THERE are two things I ask myself when I see what looks like a good initiative, one worth featuring on In Your Face. Is it practical, and do we need it here in Malaysia?
I certainly asked myself those questions when I read the news last December that Singapore's Prime Minister Lee Hsien Loong had launched an Enabling Village in Singapore - a community space aimed at integrating people with disabilities in society.
On paper, it's a fantastic space, a fantastic concept. The Straits Times highlighted that in their write-up of the Enabling Village at its launch.
The 30,000 sq m site, located near the Redhill MRT station, offers the only gym and FairPrice supermarket in Lengkok Bahru. They have universal design features so they can be used by people with and without disabilities. For instance, the supermarket has lower checkout counters for wheelchair users, and magnifying glasses so labels are easily read.
Additionally, the Village also has food outlets run by companies which hire people with disabilities and an art gallery where people can buy artworks and merchandise designed by people with autism.
To help people with disabilities improve their job prospects, the Enabling Village also has an information and career centre, and training facilities like a mock hotel room to learn housekeeping. A range of training courses is also offered.
The village cost SGD$25mil (RM76.4mil) to build and was developed by the Ministry of Social and Family Development and SG Enable, a government established agency which helps people with disabilities.
So, is an initiative like this practical, and do we need it here? If
you were to ask me, I would say that yes it can be practical and that yes, we do need a Enabling Village right here in Malaysia. The statistics alone suggest that there would be a market for it.
Taking Unicef's 2012 statistics as an example, there were 445,006 people with disabilities registered in Malaysia as of 2012, and in the intervening four years - the number would certainly have gone up as our population grew.
But don't take my word for it. I spoke to Malaysian Disabled Development Society president Mohd Faisal Che Yusof to get his take on the idea.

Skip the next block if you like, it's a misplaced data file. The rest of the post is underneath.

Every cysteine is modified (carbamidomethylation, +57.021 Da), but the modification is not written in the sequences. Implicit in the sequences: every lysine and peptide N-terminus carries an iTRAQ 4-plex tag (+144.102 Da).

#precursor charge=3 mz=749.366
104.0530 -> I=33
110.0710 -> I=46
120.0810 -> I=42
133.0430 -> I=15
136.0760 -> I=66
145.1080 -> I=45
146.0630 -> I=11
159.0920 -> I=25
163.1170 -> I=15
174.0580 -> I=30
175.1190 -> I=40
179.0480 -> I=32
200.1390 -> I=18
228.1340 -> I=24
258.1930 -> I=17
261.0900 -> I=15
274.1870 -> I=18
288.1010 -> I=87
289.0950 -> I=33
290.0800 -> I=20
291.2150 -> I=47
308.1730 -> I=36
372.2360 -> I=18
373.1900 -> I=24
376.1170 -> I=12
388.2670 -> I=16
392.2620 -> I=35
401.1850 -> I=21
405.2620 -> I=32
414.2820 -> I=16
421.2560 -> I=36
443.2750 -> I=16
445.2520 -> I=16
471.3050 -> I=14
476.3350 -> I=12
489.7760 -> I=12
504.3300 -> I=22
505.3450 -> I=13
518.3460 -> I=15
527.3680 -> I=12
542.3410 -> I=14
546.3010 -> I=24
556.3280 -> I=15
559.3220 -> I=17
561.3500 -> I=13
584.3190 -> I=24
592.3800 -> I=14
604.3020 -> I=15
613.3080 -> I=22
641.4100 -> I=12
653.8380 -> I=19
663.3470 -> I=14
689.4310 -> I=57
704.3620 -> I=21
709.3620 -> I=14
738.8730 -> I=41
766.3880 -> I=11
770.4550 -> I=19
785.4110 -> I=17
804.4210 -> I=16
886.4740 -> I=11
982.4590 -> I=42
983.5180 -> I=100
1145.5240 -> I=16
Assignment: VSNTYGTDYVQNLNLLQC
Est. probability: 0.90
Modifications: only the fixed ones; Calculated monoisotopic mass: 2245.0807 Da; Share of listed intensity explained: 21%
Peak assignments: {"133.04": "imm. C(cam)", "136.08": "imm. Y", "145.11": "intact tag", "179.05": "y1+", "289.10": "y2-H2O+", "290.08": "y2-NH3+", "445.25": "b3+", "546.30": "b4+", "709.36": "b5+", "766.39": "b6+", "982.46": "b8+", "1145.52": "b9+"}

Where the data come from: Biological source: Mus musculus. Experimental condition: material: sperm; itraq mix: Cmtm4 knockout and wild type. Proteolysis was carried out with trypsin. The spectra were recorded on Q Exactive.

"It is a practical suggestion - but the relevant authorities must be committed to this. If the social consciousness is there in the area and the relevant local authorities put in the effort - such an initiative can be practical," he said.
Mohd Faisal stressed that municipal authorities have a key role to play in setting up Enabling Villages here in Malaysia and praised the work of the Petaling Jaya City Council for their commitment in making Petaling Jaya a more accessible city and the Kuala Lumpur City Hall for their work in Brickfields.
He added that social consciousness was a key factor as to why Brickfields was an area that is friendly to people with disabilities.
"Of course, there are a lot of obstacles to be navigated in the area, but the blind have no problems when moving around the area in spite of the traffic congestion because people are aware," said Mohd Faisal.
He also spoke of the National Council for the Disabled, saying that they could make use of their powers under the People With Disabilities Act 2008 to push for such an Enabling Village to be set up right here in Malaysia.
And Mohd Faisal drove the point home, urging the National Council to use their powers to be an effective pressure group.
"A number of local authorities are trying to set up a disabled-friendly area, but some are just putting up ramps in a few areas and declaring the area to be disabled friendly. This initiative can be taken up here to create a truly disabled-friendly area," he added.
And I would agree with him about this.
The setting up of an Enabling Village here would give Malaysians with disabilities a place to call their own, a place where they could congregate and integrate with society as a whole. It would give them a one-stop-centre with all the facilities they need.
We have the numbers to make it a profitable venture, both as a place of work and a community centre. I believe we have people with the necessary skills to make it work.
Malaysia definitely has a need and a use for its own Enabling Villages.